Early this morning, the Happiest Place on Earth underwent an ugly — though brief — rebrand. A self-described “super hacker” seized control of Disneyland’s official Instagram and Facebook accounts, then posted a string of racist and homophobic comments, as well as jokes about developing a new strain of the coronavirus. They identified themselves as David Do and claimed to be exacting revenge on Disney employees who had mocked his “small penis.”
That obvious trolling was accompanied by photos of a young man who is named David Do.
Outlets including the New York Post and the Daily Mail have taken those posts at face value — as a brazen self-doxxing — informing their readers that Do was indeed the hacker. A more plausible explanation would be that someone wanted to embarrass Do by leaving his face and readily available information all over the Disneyland pages. The picture above is Do’s profile image from his YouTube channel, where he has shared a number of innocuous videos of himself playing Fortnite and other video games. He hosts similar content on a Twitch account. As the hacker tagged Do’s Instagram page — he mainly goes by the handle @chi11estpanda on social media — pictures were likely lifted from there too, though it’s now set to private.
In the comments of his most recent YouTube upload, from July of 2021, Do replied to users who turned up asking about (or congratulating him for) the Disneyland stunt, saying it was a setup by others who “think i have some stupid laptop.” The hate speech in the unauthorized posts is strongly at odds with Do’s positive personal brand: His Twitch page refers to “[s]haring my world with the world to spread laughter, share joy,” while the YouTube channel’s “About” section appears to refer to past struggles with depression and contains statements such as: “I at least know making people laugh and brightening people’s day is what I enjoy doing most.”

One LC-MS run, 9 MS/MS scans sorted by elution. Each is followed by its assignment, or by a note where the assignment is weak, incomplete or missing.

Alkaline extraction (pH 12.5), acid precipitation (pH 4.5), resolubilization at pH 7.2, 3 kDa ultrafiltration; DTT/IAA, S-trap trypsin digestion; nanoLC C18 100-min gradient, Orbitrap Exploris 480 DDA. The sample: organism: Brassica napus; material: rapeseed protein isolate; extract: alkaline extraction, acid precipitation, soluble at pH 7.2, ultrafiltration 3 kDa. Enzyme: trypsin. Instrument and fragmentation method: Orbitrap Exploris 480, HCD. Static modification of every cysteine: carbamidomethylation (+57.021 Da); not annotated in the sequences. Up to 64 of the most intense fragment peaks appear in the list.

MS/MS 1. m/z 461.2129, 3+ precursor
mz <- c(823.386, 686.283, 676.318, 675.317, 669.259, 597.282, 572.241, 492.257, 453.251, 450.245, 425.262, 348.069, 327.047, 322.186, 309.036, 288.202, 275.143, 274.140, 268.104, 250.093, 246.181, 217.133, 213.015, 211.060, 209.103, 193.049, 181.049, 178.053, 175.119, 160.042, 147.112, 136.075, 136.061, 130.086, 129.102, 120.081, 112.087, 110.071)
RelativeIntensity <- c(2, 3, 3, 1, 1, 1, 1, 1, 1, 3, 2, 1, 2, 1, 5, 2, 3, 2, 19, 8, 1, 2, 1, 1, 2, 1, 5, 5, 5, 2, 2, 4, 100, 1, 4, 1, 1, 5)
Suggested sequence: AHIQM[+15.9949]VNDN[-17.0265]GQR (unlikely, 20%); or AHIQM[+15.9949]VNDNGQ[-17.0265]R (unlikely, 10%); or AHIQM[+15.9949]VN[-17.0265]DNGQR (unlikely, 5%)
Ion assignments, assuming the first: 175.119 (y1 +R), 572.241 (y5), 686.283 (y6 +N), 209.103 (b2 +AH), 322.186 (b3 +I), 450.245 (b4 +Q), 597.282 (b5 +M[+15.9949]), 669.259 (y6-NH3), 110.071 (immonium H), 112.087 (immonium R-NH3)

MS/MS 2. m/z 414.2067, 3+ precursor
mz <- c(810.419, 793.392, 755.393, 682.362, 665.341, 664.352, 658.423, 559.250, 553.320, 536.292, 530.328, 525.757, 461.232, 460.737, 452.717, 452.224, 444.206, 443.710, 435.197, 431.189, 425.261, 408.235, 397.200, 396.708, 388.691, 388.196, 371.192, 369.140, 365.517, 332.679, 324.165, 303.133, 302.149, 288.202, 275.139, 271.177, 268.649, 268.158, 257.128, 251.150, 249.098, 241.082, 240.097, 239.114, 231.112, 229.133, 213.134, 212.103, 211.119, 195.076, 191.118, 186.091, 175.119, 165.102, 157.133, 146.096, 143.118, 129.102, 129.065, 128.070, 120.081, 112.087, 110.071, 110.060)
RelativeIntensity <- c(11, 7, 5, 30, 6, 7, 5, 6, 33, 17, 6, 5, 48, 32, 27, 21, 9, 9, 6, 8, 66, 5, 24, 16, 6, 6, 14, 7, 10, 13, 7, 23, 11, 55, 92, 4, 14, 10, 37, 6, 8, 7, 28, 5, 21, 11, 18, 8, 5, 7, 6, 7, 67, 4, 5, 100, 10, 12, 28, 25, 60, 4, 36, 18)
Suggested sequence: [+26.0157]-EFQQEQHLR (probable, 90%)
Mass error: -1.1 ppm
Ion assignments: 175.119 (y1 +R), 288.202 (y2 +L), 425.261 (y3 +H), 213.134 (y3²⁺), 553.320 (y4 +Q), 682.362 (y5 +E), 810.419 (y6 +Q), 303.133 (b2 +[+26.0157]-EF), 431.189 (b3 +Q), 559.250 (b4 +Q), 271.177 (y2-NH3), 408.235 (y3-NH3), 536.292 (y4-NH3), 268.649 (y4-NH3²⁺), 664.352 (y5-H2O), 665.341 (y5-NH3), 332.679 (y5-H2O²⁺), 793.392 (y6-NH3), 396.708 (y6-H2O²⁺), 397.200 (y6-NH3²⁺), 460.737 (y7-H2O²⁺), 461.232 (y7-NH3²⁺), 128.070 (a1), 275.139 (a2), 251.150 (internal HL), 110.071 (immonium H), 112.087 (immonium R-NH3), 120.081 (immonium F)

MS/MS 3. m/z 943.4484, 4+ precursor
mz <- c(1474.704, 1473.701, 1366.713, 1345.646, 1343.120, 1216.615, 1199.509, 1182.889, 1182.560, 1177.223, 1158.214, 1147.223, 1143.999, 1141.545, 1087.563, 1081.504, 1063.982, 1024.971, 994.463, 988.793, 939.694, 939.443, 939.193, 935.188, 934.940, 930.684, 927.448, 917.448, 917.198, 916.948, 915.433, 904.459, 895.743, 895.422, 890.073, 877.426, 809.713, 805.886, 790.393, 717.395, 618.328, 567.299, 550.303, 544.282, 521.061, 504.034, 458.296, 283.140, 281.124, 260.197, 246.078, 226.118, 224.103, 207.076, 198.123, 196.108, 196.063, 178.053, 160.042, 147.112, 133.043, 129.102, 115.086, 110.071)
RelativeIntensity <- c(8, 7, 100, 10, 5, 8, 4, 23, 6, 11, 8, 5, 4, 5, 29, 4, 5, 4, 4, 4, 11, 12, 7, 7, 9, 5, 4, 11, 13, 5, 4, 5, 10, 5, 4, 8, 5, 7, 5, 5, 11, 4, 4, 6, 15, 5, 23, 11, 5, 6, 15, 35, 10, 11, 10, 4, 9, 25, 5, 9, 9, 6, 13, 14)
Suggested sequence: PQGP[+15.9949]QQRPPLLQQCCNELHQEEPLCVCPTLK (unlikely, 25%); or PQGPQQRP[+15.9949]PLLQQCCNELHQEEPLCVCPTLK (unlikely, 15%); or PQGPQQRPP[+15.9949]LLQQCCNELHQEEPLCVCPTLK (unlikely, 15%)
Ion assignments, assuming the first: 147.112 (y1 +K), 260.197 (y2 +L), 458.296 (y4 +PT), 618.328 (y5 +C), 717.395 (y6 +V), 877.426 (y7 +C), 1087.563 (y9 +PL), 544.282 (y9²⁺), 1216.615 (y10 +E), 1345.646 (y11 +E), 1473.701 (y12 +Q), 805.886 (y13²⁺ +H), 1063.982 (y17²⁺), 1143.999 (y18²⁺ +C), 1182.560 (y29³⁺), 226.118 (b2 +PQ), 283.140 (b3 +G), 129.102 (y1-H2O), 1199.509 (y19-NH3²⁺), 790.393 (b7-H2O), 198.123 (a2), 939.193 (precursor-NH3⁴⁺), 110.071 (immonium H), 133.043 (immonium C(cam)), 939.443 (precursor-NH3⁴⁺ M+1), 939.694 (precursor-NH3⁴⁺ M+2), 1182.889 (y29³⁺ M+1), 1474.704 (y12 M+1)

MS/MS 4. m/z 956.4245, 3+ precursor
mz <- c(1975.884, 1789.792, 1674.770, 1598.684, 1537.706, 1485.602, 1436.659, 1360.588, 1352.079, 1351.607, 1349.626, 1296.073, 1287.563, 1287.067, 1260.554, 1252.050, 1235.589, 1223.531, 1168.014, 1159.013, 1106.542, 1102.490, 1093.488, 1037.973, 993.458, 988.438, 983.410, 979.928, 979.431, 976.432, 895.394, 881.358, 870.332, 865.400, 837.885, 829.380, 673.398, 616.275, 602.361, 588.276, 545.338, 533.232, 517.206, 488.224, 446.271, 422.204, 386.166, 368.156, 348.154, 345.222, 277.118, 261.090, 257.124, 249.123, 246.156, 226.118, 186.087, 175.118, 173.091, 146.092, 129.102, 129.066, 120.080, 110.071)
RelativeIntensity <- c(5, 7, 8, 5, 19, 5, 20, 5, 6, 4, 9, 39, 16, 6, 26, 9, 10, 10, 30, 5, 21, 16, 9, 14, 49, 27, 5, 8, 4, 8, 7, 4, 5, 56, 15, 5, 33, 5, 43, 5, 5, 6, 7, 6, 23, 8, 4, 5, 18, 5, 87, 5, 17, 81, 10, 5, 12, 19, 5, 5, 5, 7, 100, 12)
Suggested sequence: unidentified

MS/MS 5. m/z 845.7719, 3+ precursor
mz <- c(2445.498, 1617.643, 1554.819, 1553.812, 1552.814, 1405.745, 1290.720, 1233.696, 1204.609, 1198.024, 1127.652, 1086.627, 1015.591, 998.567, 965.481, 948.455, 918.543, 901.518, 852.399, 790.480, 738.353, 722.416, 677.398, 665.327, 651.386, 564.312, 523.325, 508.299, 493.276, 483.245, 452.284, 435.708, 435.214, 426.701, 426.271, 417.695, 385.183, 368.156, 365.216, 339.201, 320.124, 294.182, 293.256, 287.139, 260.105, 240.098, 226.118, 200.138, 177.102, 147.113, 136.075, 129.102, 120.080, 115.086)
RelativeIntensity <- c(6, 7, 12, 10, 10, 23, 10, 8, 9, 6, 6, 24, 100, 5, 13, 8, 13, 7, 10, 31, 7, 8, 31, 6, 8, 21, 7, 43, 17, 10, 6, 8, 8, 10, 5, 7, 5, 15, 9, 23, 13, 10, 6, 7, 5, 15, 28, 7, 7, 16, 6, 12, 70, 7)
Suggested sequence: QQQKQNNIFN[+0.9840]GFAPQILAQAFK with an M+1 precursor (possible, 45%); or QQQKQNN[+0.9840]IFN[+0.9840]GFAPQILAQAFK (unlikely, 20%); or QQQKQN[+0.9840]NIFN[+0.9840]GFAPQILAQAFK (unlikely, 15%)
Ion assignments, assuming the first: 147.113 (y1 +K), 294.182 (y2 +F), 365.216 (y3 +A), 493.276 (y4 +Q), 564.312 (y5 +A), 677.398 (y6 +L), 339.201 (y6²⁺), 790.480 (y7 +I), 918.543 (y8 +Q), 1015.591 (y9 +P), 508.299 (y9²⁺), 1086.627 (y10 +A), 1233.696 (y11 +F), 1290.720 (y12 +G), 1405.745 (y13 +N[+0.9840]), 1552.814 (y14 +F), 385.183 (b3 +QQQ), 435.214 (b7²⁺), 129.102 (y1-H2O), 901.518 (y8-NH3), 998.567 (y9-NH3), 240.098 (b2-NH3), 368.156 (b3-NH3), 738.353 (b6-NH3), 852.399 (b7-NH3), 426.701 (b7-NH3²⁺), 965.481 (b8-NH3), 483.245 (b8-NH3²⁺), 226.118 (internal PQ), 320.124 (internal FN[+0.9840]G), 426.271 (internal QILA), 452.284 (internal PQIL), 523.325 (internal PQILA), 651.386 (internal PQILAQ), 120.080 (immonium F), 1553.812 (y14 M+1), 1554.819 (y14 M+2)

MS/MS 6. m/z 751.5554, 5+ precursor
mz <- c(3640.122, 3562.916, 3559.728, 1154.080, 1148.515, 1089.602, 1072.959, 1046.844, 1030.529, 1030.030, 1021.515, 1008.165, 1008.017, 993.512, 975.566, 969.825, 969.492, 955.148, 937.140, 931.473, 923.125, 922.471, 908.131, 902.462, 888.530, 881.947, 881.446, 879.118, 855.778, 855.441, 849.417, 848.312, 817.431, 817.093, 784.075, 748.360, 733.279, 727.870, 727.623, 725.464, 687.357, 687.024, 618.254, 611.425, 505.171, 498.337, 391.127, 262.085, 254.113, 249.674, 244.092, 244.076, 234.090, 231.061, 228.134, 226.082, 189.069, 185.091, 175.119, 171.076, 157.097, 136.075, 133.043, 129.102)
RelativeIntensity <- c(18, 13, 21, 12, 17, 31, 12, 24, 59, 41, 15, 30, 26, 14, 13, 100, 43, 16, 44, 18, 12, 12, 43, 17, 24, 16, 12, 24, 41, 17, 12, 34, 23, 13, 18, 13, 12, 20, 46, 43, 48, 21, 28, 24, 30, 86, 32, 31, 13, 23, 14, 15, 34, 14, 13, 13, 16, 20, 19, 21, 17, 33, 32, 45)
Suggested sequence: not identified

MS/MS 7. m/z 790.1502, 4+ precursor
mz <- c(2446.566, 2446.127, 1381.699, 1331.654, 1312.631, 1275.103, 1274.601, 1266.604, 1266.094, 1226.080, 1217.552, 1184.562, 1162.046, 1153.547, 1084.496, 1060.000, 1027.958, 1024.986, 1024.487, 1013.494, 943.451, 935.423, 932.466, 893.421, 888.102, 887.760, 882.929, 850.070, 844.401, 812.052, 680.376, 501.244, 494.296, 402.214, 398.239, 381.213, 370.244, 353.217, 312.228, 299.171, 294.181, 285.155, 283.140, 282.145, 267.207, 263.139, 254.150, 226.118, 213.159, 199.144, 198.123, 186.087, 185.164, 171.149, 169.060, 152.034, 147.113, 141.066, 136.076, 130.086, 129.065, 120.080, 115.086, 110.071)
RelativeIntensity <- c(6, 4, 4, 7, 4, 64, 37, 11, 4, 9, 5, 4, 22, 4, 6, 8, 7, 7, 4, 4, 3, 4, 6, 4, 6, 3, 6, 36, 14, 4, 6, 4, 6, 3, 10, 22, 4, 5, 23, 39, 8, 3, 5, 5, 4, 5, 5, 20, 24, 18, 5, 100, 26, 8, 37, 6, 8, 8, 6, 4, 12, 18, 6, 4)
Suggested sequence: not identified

Taken as anti-Asian smears against Do, the “small penis” caption and references to bioengineering COVID-19 are of a piece with the overall racism expressed by whoever took control of the Disneyland pages. Jason Wong, a wunderkind entrepreneur who immigrated to the U.S. from Hong Kong as a boy, was tagged by the hacker(s) in a comment under one of the offensive Instagram posts that used Do’s likeness, which led some to believe that he, too, was involved. In a Story, Wong voiced his confusion, noting that he has never worked for Disney.
What anyone hoped to gain by implicating Do (who by all indications is a mild-mannered graphic designer and creative consultant) or the better-known Wong in their vandalizing of a wholesome family brand is yet unclear, though such a frame job — despite shoddy reporting that ignored this likelihood — makes far more sense than a hacker outing themselves to announce that they’re, uh, modestly endowed.
Too bad digital literacy hasn’t caught up with the dumbest hoaxes.